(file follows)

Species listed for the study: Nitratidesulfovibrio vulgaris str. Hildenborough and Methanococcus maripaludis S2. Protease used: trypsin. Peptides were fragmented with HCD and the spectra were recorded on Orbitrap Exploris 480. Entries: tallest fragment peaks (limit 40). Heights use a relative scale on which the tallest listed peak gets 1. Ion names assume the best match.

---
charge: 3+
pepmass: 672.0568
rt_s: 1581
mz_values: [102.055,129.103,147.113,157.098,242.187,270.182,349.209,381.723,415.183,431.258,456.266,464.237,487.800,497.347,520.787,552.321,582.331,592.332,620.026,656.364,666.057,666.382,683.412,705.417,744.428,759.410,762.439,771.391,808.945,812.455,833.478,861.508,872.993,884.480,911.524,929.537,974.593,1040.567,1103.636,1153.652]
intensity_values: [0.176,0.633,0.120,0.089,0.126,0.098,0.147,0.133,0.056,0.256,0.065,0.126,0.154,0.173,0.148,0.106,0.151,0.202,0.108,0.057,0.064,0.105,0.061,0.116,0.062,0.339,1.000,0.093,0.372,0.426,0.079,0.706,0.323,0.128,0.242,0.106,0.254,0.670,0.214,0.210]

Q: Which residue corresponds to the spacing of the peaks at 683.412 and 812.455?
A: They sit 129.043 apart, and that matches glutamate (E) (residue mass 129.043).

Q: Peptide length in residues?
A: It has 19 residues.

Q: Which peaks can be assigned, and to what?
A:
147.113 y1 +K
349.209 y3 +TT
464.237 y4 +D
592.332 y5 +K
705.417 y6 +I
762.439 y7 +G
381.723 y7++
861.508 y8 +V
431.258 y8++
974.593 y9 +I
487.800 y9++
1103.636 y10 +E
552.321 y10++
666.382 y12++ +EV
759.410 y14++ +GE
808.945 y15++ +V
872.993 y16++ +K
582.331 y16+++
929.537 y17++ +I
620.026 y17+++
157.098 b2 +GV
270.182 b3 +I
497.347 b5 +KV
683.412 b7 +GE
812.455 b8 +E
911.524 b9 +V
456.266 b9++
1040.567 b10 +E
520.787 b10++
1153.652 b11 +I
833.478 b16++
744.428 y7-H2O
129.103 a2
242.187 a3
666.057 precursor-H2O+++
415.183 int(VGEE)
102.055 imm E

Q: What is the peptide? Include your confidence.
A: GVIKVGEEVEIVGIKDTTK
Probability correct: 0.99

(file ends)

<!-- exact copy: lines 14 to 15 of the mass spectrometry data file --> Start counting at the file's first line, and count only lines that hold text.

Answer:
147.113 y1 +K
349.209 y3 +TT